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ANIMALS VS. ZOMBIES: WHO WOULD WIN?

ANIMALS VS. ZOMBIES: WHO WOULD WIN?

National Wildlife Federation naturalist David Mizejewski recently published an article (on BoingBoing) in which he examines a little discussed  zombie apocalypse topic.  Exactly  how would animals fare in a zombie apocalypse, and specifically, how would they fare against the undead themselves?

Clearly, if man were to cease to exist, the remaining living organisms on planet Earth would likely flourish. Even when we endeavor to do good by nature, it’s only because we have endangered a biosphere that was happily thriving before we came along, anyway.  But despite all of that, Mizejewski believes that wildlife would still have our back:

Relax. Next time you’re lying in bed, unable to fall asleep thanks to the vague anxiety of half-rotten corpses munching on you in the dark, remember this: if there was ever a zombie uprising, wildlife would kick its ass.

Mizejewsk, a naturalist and media personality starts his examination by making one assumption: whatever is causing the dead to reanimate can not cross the species barrier.  Fair assumption I think. With what we know about “viral transfer,” this will likely be the case (but who knows).

And why don’t zombies have a chance?  Mizejewsk continues:

…zombies are essentially walking carrion, and Mother Nature doesn’t let anything go to waste.  Carrion is on the menu for a vast number of species, from tiny micro-organisms to the largest carnivores.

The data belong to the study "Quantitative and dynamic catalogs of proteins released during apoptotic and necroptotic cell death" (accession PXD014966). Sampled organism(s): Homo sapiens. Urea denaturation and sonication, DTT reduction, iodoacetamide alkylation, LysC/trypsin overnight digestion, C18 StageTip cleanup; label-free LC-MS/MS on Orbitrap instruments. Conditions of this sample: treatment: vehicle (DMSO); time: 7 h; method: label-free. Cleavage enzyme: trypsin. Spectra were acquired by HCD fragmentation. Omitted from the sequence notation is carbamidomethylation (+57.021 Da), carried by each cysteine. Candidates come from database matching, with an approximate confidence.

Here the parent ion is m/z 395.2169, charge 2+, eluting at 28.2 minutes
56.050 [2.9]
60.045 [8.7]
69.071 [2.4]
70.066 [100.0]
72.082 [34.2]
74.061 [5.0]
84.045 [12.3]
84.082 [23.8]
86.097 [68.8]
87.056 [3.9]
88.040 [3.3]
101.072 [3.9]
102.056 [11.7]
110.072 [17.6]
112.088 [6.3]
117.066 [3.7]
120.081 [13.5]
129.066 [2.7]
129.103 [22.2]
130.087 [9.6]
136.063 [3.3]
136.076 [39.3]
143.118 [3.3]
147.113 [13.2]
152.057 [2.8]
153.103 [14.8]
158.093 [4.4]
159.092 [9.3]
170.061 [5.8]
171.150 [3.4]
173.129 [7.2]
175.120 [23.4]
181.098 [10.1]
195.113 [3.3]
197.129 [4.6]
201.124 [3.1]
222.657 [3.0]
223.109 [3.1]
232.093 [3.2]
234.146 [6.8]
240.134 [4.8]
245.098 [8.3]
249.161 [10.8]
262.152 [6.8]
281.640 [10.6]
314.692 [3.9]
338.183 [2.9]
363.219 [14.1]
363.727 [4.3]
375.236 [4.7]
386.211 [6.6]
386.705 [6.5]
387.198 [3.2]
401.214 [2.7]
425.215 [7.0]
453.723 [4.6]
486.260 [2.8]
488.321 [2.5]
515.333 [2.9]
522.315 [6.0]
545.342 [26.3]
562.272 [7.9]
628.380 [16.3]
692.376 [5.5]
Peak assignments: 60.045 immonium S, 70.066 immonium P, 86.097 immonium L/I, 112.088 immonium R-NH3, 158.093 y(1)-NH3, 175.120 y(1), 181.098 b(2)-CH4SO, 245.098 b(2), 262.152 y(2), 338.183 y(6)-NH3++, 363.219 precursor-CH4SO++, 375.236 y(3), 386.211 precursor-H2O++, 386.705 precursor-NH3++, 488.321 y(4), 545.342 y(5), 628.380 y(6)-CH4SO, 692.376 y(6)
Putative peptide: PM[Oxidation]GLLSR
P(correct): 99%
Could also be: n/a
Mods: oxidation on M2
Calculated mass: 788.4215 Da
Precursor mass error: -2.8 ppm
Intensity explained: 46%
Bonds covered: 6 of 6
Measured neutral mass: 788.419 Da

While many of the following listed animals normally shy away from living and breathing humans, rotting and purifying corpses would be a treat too tasty to pass up.  You might not normally sees these animals as liberators, but when the apocalypse hits the fan, you’ll be glad they’re around.

The larger American birds seem to be especially positioned as “zombie Annihilators.”  They include vultures, condors, ravens and eagles. Let’s not forget our larger mammal friends which include bears, wolves and even mountain lions.  And we’ve not even touched on animals that can be found outside North America, like the huge cats and other massive carnivores and scavengers.

But nothing completely destroys once-living flesh better than nature’s own “clean up crew.”

Zombies, with their rotting flesh, are obviously not immune to these decomposers (what do you think causes the rotting effect?), many of which are too small to see with the bare eye. Bacteria, fungi, molds, insects such as fly maggots or flesh-eating beetles, and other invertebrates, all make up nature’s diminutive clean-up crew. And it can obliterate a dead body in surprisingly little time. The clumsy undead wouldn’t have the dexterity to pick off these decomposers, even if they could see or feel them.

It’s pretty apparent that our wildlife is more equipped to survive a zombie apocalypse than we are.  Now if we could just stop pissing off Mother Nature, maybe she’ll be around to help us when we need her most!

9 comments

  1. Ive always heard that animals wont eat diseased meat and will go out of their way to avoid it. So would this apply to zombies? Whats the differance between a virus and a disease or is there any?

  2. Yea it can jump a little species for an example monkeys have a same DNA pattern like humans so there is an possibility. It can jump from monkeys to humans or humans to monkeys . HIV AIDS was an example of monkeys to human

  3. Let's hide in the Empire State!

    Ok think about it, no matter how ripped and torn up a zombie gets by let’s say a bear it won’t die(again) unless a serious wound is put to its head or it’s brain is punctured by something sharp, so I’m not saying this bear won’t win but there will be no victors in this fight Zombie vs Animals.

    Yes I understand bears are powerful but so is an infectious bite, so this fight is a tie.